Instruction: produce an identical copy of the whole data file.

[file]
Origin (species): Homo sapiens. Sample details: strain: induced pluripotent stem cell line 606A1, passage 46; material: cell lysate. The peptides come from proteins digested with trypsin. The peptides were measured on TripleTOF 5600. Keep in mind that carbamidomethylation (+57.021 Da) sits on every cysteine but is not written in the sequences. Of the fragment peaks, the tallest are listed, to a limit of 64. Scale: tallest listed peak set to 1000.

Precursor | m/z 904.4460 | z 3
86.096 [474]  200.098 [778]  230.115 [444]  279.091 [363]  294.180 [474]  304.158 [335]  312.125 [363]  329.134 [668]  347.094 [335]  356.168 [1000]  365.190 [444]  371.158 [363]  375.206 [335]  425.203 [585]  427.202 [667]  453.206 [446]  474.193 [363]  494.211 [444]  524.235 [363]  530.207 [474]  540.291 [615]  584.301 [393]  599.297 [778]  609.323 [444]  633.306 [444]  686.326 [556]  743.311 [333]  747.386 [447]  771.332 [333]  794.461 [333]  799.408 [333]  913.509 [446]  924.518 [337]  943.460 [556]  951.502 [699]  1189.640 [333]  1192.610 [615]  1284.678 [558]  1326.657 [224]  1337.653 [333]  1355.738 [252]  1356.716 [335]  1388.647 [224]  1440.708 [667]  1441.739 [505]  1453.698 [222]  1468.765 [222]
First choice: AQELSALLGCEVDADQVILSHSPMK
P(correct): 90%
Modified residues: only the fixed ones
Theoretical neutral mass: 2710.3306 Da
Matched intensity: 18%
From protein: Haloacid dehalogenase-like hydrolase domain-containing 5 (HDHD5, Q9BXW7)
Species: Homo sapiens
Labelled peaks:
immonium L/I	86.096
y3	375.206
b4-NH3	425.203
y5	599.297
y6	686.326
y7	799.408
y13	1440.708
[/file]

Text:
Origin (species): Homo sapiens. Sample details: strain: induced pluripotent stem cell line 606A1, passage 46; material: cell lysate. The peptides come from proteins digested with trypsin. The peptides were measured on TripleTOF 5600. Keep in mind that carbamidomethylation (+57.021 Da) sits on every cysteine but is not written in the sequences. Of the fragment peaks, the tallest are listed, to a limit of 64. Scale: tallest listed peak set to 1000.

Precursor | m/z 904.4460 | z 3
86.096 [474]  200.098 [778]  230.115 [444]  279.091 [363]  294.180 [474]  304.158 [335]  312.125 [363]  329.134 [668]  347.094 [335]  356.168 [1000]  365.190 [444]  371.158 [363]  375.206 [335]  425.203 [585]  427.202 [667]  453.206 [446]  474.193 [363]  494.211 [444]  524.235 [363]  530.207 [474]  540.291 [615]  584.301 [393]  599.297 [778]  609.323 [444]  633.306 [444]  686.326 [556]  743.311 [333]  747.386 [447]  771.332 [333]  794.461 [333]  799.408 [333]  913.509 [446]  924.518 [337]  943.460 [556]  951.502 [699]  1189.640 [333]  1192.610 [615]  1284.678 [558]  1326.657 [224]  1337.653 [333]  1355.738 [252]  1356.716 [335]  1388.647 [224]  1440.708 [667]  1441.739 [505]  1453.698 [222]  1468.765 [222]
First choice: AQELSALLGCEVDADQVILSHSPMK
P(correct): 90%
Modified residues: only the fixed ones
Theoretical neutral mass: 2710.3306 Da
Matched intensity: 18%
From protein: Haloacid dehalogenase-like hydrolase domain-containing 5 (HDHD5, Q9BXW7)
Species: Homo sapiens
Labelled peaks:
immonium L/I	86.096
y3	375.206
b4-NH3	425.203
y5	599.297
y6	686.326
y7	799.408
y13	1440.708